ANC MP Mandla Mandela made an emotional appeal to voters to support the ANC in honour of his grandfather, and also criticised the DA’s image as a white party. “You represent the minority who own the vast majority. While we, the ANC, represent the vast majority who are still denied accessibility (sic) to the land of their forefathers,” he told the DA.
“Voting against this Bill will be voting for backward movement to 1913,” said the ANC’s Jerry Thibedi, before saying the DA bench might be mistaken for a visiting delegation from the European Parliament.
It was clear that the different parties agree on the need for land reform. The DA’s Kevin Mileham argued for new amendments to be included in the Bill. With over 8,000 claims still not settled, reports of corruption and insufficient resources to cover the new claims, “[t]his government and this Bill in its current form are not going to do it,” he said. The DA wanted new claims to only be open for only a year, improved public communication (which the ANC says is already underway) and a private contractor to investigate claims. It also wanted new claimants to explain why they missed the last window and members of the claims commission to be appointed through Parliament rather than the minister. The proposal was shot down. “It appears this is yet another unfunded election promise the ANC has no intention to deliver on,” said Mileham. He added that without an orderly process voters would be let down and South Africa could see Zimbabwe-style land invasions.
ANC Chief Whip Stone Sizani’s office said the new Act signals a move away from the “willing-buyer, willing-seller” model. “This re-opening of land claims for those who missed the deadline will be guided by a just and equitable principle of compensation as opposed to the willing-buyer and willing-seller system. The system is anticipated to be faster and efficient because the Department of Rural Development and Land Reform will be using better and advanced technological systems; and there will be additional employees working on this project. This Act will also strengthen the office of the land claims court and it will be led by the Judge President of the High Court, who will be assisted by Judges of the High Court.”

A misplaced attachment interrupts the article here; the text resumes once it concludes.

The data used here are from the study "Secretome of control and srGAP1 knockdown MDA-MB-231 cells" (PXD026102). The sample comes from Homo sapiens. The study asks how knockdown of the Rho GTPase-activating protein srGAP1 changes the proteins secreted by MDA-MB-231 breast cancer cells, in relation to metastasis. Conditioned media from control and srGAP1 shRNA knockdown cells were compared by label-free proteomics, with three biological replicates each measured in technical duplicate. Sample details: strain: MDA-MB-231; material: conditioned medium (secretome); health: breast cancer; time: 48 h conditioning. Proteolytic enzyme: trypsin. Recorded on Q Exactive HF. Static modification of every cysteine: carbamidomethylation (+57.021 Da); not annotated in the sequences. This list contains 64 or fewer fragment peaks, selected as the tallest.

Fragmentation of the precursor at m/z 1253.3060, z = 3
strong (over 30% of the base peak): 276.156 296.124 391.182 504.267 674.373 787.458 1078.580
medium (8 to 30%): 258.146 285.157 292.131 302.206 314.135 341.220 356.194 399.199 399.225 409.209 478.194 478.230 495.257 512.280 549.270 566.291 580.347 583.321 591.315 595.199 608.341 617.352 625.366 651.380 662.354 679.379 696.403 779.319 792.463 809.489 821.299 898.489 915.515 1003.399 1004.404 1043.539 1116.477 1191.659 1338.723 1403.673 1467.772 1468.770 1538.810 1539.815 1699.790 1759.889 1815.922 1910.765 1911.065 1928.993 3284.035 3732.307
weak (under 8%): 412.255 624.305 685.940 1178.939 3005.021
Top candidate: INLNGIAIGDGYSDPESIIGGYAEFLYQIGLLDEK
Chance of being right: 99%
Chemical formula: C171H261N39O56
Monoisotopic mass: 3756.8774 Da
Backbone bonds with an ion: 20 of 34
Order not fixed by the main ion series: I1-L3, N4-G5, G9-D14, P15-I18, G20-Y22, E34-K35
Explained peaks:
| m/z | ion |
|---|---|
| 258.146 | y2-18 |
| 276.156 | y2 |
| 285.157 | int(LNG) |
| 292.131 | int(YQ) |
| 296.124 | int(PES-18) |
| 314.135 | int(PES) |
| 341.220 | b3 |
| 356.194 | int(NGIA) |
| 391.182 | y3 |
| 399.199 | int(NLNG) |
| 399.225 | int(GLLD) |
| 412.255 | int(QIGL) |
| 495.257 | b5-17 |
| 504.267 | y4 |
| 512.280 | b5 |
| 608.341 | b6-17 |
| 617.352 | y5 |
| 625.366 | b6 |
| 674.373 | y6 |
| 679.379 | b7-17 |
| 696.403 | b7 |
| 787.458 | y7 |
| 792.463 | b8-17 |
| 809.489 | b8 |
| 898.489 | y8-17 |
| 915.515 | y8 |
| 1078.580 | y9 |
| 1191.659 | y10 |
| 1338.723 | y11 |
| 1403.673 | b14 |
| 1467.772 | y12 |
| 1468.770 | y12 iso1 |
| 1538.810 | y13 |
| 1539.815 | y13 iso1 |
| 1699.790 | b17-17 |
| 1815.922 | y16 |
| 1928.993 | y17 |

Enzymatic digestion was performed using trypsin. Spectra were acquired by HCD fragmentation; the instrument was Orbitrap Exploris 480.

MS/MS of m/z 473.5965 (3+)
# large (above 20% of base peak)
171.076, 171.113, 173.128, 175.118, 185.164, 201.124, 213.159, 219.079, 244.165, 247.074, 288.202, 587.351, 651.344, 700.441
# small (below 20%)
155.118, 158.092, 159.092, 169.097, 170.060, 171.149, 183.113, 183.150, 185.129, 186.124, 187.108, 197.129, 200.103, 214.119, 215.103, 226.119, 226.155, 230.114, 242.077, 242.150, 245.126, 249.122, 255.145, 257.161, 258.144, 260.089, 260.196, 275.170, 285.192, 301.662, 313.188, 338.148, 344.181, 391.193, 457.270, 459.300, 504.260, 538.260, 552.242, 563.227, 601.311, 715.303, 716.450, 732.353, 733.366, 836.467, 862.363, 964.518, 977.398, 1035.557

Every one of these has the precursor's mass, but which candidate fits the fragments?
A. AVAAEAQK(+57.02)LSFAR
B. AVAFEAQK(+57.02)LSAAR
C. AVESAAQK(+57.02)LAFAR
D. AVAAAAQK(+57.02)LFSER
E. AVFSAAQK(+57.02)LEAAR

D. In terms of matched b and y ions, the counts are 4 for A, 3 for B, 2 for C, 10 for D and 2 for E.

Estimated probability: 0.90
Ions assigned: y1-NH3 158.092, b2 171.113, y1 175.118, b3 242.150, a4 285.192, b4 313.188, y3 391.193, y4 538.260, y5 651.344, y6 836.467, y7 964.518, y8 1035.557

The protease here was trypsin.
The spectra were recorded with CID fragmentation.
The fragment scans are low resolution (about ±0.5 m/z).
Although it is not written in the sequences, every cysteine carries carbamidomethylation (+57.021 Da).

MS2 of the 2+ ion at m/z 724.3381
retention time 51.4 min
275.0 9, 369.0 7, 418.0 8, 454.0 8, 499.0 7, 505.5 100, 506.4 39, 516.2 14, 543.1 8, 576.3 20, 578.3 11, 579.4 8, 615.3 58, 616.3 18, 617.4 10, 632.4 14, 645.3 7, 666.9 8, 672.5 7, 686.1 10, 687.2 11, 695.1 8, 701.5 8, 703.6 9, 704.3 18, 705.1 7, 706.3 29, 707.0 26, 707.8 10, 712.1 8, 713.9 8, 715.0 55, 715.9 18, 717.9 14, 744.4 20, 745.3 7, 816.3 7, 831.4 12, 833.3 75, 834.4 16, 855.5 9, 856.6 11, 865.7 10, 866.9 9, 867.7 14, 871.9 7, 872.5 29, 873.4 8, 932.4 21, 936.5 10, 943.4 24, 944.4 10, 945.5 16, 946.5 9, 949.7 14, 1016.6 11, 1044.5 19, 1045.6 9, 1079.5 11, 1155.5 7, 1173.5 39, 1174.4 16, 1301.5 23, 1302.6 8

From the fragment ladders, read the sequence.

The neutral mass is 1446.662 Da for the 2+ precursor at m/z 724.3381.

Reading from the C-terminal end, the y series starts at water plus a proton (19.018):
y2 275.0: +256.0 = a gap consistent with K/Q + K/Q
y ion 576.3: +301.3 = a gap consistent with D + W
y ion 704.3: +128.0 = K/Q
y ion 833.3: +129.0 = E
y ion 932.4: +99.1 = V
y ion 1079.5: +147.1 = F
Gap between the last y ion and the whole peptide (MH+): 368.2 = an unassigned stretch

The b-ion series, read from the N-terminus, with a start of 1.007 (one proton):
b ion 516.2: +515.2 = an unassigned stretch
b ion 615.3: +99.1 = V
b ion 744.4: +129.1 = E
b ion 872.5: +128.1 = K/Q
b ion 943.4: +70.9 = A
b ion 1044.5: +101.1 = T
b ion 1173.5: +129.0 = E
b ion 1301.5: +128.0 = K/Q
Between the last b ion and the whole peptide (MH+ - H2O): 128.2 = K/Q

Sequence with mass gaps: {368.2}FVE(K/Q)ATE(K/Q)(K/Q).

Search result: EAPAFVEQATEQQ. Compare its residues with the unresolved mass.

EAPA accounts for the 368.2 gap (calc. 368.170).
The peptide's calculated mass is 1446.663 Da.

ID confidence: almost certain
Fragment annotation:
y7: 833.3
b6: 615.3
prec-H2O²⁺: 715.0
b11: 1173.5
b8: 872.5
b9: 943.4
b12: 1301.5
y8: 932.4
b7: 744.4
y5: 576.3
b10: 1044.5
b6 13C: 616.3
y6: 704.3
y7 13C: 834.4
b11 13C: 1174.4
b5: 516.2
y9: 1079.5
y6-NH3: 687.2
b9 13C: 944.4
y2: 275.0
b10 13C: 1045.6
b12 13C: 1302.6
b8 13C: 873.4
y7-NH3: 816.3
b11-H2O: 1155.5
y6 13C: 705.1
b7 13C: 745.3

Zille says the “willing-buyer, willing-seller” model, which gives farmers market value for their property but has been criticised for holding up claims and being prone to inflated prices, isn’t the problem. It hardly seems the fastest way to promote transformation, but judging the model is difficult because it’s part of a system that has never really worked.
What’s crucial is that claimants and the enormous number of voters who have an emotional attachment to the land issue, even if they won’t be part of the process, are unhappy seeing whites still owning large swathes of land while many blacks have for too long been stuck in conditions similar to Apartheid. People want drastic action, on this and other issues of transformation. That’s why the EFF is the fastest-growing party in the country.
Even with the new amendments that tighten some land reform processes, the ANC’s track record inspires little hope for much improvement. Zille’s right: the issue is more about divisions than unity. The perception that the DA is out to defend the interests of whites, even if that view is diminishing, gives it little legitimacy on the topic. The EFF faces no such worries, except the fear that land reform will benefit party leaders instead of the majority. DM
Photo: Farm workers reap beetroots at a farm in Klippoortie, east of Johannesburg November 21, 2012. REUTERS/Siphiwe Sibeko